This case is Special Reference No.1 of 1998 In Re Presidential Reference. This case was a Presidential Reference on account of the action of the Chief Justice. M.M. Punchhi, the dissenting judge in the Second Judge’s case became the C.J.I. in 1998. He was terribly upset with the majority opinion in the Second Judge’s case. When he became the Chief Justice, he tried to get away from the ruling and in a matter of transfer of five High Court judges he made his recommendations without consulting the two senior most judges at that time, namely A.S. Anand and S.P. Bharucha JJ (as they then were)

At the onset of hearing, the Union of India through its Attorney General said that the Union of India is not seeking a review or reconsideration of the judgment in the Second Judges case.[13] The nine judge bench[14], in unanimity speaking through S.P. Bharucha J upheld the major premise of Second Judges case. It expanded the strength of the collegium from two to four. In the case of an appointment to the High Court , the recommendation shall be made in consultation with the two senior most puisne judges of the Supreme Court. Further, the strong cogent reasons do not have to be recorded for a departure from the order of seniority in respect of each senior judge of the High Court who had been passed over for the appointment to the Supreme Court. What has to be recorded is the positive reason for the recommendation.[15]If recommendations are made without consultation, they are not binding.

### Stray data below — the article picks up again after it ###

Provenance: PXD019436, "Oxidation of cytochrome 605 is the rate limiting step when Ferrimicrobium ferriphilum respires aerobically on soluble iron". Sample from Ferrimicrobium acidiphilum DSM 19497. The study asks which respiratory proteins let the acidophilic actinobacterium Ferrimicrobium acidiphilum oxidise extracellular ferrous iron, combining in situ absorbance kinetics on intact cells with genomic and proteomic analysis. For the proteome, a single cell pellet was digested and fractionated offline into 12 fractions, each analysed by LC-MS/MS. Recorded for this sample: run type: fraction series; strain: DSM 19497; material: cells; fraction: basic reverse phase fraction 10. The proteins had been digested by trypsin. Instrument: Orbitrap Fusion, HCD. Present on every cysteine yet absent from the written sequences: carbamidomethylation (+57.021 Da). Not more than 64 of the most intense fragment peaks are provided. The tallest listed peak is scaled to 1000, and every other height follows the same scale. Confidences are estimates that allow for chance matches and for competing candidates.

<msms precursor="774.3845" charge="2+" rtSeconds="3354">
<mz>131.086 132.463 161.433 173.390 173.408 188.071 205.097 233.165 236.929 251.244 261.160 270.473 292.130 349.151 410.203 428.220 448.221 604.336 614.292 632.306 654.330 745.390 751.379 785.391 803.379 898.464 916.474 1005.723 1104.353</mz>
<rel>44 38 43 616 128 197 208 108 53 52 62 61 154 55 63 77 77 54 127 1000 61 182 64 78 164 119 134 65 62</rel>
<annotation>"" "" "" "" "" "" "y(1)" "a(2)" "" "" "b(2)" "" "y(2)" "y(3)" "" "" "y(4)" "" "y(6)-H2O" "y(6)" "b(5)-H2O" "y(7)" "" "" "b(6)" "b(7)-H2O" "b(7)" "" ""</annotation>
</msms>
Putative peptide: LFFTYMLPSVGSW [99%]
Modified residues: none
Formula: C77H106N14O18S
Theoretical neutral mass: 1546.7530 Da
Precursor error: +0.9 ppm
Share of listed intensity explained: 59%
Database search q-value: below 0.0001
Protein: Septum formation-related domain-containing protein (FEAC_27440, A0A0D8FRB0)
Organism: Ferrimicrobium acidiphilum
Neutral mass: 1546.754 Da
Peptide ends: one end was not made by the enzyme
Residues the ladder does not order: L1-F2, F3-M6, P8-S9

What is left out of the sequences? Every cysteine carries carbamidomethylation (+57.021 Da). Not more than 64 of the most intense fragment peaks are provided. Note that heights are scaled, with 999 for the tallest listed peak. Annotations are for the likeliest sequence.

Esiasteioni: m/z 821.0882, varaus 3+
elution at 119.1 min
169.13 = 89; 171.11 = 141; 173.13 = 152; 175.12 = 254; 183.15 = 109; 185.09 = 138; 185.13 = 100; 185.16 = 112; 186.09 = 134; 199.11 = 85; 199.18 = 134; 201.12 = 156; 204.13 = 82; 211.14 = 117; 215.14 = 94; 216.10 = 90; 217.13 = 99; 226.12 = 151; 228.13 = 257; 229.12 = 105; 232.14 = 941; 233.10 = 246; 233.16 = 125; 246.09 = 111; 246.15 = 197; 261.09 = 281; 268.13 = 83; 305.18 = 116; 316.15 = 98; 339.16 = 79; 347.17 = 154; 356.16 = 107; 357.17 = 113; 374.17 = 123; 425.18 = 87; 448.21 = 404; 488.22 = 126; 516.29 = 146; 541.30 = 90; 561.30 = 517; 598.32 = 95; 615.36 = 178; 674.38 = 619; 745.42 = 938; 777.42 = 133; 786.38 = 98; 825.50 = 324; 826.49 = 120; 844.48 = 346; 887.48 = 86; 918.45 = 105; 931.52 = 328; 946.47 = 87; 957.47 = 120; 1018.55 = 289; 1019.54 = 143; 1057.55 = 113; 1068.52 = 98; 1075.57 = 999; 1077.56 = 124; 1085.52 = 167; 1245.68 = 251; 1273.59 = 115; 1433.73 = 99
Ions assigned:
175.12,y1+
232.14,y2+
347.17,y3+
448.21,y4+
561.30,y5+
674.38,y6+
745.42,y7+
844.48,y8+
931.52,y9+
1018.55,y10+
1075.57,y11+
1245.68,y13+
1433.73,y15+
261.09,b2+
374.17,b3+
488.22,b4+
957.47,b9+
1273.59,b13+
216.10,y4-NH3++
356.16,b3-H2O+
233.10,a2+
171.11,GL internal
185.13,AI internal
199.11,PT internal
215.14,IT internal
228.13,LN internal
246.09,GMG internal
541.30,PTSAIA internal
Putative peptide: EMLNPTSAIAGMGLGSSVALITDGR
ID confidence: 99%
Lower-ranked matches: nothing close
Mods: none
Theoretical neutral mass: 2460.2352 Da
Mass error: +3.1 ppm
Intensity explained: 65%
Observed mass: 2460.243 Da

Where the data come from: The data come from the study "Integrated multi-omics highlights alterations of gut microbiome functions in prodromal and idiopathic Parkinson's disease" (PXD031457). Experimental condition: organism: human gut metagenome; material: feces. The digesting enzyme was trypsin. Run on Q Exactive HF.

The term ‘consultation with the Chief Justice of India’ in Arts. 217 (1) and 222(1) of the Constitution of India requires consultation with a plurality of judges in the formation of the opinion of the Chief Justice of India.[16] Though CJI has primacy in the appointment his primacy has been diluted by the fact that a requirement of consensus in the Collegium is necessary.